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About this product
- DescriptionNatural selection is more than the survival of the fittest: it is a force engendering higher biological complexity. Presenting a new explanation for the tendency of life to become more complex through evolution, this book offers an introduction to the key debates in evolutionary theory, including the role of genes and sex in evolution, the adaptive reasons for senescence and death and the origin of neural information. The author argues that biological complexity increased through the process of 'modularity transfer': modular phetypes (proteins, somatic cells, learned behaviours) evolved into new modular information carriers (regulatory proteins, neural cells, words), giving rise to new information systems and higher levels of biological organisation. Modular Evolution makes sense of the unique place of humans in evolution, both as the pinnacle of biological complexity and inventors of n-biological evolution.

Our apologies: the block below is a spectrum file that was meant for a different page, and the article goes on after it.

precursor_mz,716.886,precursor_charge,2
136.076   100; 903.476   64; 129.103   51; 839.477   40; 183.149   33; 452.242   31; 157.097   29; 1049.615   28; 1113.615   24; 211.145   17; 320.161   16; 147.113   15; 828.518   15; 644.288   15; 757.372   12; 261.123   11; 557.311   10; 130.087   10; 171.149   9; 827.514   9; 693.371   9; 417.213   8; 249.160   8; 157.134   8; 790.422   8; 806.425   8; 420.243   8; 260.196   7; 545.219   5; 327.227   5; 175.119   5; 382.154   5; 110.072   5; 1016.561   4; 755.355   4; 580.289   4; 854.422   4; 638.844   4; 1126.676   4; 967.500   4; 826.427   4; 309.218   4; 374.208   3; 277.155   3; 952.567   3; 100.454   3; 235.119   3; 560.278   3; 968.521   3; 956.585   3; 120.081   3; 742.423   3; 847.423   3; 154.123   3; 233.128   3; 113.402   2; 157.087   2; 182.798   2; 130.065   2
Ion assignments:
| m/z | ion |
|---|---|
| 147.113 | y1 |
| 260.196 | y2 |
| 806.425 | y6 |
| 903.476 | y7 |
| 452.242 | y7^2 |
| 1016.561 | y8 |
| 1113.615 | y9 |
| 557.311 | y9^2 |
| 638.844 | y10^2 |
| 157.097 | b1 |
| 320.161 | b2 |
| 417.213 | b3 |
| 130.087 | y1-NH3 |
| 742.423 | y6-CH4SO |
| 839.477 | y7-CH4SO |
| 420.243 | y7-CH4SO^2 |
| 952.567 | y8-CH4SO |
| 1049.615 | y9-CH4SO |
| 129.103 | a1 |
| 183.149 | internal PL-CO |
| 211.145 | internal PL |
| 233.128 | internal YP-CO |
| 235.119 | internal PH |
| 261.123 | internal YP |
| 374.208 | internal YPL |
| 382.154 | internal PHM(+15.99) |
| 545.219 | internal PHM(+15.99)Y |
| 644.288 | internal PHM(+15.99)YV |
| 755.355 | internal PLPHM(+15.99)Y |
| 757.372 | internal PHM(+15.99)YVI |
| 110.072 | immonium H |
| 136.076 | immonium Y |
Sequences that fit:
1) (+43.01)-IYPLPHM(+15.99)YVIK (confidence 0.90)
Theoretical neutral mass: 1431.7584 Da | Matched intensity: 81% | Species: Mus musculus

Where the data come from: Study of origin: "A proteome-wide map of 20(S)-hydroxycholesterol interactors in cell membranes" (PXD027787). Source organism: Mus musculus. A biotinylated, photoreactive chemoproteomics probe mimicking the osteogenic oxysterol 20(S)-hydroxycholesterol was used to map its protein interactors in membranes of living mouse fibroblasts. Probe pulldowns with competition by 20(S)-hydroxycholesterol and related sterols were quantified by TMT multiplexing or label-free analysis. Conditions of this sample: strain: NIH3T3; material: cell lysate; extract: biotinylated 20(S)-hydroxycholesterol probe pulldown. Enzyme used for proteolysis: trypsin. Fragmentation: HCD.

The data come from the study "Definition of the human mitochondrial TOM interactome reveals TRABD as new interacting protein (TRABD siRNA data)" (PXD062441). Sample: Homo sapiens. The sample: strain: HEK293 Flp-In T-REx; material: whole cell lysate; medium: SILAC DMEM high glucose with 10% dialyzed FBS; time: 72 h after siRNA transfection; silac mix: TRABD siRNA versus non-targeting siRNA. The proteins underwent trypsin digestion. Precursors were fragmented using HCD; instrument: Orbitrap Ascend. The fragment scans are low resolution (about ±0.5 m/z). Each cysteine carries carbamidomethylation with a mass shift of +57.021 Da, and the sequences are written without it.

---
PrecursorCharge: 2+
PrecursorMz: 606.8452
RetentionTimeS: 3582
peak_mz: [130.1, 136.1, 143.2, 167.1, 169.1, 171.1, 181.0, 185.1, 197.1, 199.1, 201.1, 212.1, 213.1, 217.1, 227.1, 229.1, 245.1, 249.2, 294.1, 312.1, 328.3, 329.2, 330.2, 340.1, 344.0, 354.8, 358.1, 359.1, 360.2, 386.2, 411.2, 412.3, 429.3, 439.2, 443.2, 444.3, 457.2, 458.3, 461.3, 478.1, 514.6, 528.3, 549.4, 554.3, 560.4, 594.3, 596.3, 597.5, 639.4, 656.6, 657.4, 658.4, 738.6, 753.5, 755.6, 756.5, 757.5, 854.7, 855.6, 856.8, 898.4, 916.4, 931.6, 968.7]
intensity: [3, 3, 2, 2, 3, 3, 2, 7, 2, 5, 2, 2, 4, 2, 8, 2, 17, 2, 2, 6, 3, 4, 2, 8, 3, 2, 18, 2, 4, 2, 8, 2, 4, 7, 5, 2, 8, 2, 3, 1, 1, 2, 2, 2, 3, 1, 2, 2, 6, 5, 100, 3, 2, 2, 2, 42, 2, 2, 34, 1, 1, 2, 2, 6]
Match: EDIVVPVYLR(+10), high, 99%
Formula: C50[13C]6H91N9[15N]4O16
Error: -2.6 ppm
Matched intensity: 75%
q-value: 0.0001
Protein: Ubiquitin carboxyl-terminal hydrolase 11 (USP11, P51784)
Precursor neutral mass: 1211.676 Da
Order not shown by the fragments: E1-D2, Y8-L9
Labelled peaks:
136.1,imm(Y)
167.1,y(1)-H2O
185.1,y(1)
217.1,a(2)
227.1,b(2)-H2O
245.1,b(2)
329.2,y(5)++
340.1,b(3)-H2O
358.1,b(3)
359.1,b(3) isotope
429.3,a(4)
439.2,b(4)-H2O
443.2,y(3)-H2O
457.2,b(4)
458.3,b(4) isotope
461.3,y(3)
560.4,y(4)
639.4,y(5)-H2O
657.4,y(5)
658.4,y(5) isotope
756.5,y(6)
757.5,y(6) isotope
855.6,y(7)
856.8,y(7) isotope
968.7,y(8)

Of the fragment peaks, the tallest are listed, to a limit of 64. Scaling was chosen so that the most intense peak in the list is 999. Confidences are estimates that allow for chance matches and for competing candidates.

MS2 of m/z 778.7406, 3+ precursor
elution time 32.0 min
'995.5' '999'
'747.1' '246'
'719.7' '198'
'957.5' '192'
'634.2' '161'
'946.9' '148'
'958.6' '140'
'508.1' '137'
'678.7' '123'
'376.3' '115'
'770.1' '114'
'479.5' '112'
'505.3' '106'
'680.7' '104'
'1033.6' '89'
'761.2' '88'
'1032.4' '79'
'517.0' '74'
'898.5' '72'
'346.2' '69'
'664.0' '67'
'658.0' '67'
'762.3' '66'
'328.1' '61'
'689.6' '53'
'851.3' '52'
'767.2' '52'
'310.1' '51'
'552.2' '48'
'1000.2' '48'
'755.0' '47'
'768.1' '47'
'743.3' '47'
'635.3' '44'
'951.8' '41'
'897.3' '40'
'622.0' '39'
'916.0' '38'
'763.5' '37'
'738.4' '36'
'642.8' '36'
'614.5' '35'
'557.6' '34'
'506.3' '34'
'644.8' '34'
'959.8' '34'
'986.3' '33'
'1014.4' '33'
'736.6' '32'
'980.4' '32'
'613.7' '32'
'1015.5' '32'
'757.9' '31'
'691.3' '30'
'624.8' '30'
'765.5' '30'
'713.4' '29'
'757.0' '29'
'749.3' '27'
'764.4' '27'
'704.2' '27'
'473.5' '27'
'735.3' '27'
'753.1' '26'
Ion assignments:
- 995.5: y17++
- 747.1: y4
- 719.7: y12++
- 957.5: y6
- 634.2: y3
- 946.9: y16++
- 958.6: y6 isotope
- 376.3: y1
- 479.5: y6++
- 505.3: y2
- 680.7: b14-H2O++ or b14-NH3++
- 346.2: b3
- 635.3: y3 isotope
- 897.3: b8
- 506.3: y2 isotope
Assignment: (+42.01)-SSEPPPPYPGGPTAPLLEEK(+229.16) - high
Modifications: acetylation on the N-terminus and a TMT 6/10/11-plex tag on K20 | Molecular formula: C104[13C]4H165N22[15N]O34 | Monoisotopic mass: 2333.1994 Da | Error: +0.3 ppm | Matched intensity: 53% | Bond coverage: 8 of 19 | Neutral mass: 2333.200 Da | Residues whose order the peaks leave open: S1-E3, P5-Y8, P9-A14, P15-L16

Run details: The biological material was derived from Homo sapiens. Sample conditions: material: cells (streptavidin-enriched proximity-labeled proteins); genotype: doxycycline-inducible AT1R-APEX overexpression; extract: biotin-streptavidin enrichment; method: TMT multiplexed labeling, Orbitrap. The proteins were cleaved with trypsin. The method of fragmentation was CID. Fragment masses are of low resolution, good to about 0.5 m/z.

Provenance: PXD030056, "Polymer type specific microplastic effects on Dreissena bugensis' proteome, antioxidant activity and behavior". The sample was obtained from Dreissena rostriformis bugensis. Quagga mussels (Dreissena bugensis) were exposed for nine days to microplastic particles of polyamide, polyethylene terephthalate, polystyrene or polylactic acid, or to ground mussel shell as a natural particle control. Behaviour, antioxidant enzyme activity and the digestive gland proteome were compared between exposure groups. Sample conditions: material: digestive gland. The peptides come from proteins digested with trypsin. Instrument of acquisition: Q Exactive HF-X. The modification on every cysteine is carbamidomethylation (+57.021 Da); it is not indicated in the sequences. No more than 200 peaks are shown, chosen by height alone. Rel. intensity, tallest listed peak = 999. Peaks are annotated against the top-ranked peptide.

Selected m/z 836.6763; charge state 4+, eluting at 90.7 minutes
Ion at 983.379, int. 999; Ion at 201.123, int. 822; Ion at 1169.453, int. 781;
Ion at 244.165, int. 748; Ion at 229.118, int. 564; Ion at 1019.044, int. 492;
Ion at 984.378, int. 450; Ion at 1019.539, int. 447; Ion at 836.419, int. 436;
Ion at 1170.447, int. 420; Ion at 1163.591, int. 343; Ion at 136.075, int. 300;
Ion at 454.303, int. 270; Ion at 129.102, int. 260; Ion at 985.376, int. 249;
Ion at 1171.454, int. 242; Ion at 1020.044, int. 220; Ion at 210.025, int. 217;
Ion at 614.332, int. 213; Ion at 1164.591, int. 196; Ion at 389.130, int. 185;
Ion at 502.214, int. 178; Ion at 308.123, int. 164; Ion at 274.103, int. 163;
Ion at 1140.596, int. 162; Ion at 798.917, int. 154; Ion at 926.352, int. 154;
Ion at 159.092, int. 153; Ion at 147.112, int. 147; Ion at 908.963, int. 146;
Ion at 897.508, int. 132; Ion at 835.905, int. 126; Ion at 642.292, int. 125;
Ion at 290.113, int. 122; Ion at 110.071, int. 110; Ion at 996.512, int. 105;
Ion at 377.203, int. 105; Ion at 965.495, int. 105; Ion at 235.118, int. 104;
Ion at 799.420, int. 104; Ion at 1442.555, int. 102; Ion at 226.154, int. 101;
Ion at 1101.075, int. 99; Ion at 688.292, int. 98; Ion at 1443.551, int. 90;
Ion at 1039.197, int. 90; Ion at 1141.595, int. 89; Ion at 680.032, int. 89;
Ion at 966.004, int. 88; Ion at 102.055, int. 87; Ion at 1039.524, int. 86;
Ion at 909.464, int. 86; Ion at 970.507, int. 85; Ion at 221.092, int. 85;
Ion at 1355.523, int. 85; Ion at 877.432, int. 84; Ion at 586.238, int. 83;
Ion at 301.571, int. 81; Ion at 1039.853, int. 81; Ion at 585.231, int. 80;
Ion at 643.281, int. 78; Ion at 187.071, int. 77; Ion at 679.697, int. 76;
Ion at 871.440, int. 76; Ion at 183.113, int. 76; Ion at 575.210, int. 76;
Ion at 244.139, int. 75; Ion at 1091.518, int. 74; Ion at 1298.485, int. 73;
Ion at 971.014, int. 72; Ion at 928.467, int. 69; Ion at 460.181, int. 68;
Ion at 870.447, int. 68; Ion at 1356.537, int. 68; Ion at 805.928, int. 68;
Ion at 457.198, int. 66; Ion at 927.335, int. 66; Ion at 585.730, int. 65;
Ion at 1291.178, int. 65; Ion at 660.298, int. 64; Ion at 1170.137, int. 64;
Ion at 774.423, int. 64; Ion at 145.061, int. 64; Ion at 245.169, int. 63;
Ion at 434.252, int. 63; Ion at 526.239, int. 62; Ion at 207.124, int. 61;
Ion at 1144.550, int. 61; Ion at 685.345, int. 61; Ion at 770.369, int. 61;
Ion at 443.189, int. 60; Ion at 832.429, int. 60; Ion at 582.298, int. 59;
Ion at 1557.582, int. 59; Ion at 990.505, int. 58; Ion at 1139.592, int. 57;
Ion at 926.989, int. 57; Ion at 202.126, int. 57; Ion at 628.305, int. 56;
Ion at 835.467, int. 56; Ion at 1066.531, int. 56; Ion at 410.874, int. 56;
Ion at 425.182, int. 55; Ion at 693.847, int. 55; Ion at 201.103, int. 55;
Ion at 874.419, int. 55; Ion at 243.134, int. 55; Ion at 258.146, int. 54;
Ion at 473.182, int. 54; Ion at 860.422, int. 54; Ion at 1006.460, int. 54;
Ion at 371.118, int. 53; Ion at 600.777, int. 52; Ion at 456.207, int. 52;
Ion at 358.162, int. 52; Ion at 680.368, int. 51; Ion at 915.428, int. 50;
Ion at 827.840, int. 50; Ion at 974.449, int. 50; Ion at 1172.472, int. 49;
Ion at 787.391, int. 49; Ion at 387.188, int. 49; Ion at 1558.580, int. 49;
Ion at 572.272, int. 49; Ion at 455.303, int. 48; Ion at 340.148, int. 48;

- Author BiographyLucio Vinicius is a Postdoctoral Fellow at the Leverhulme Centre for Human Evolutionary Studies in Cambridge, UK. He has published articles in various fields including life history evolution, Drosophila genetics, brain evolution and human growth.
- Author(s)Lucio Vinicius
- PublisherCambridge University Press
- Date of Publication15/07/2010
- SubjectScience & Mathematics: Textbooks & Study Guides
- Place of PublicationCambridge
- Country of PublicationUnited Kingdom
- ImprintCambridge University Press
- Content Note4 b/w illus. 2 tables
- Weight510 g
- Width152 mm
- Height228 mm
- Spine16 mm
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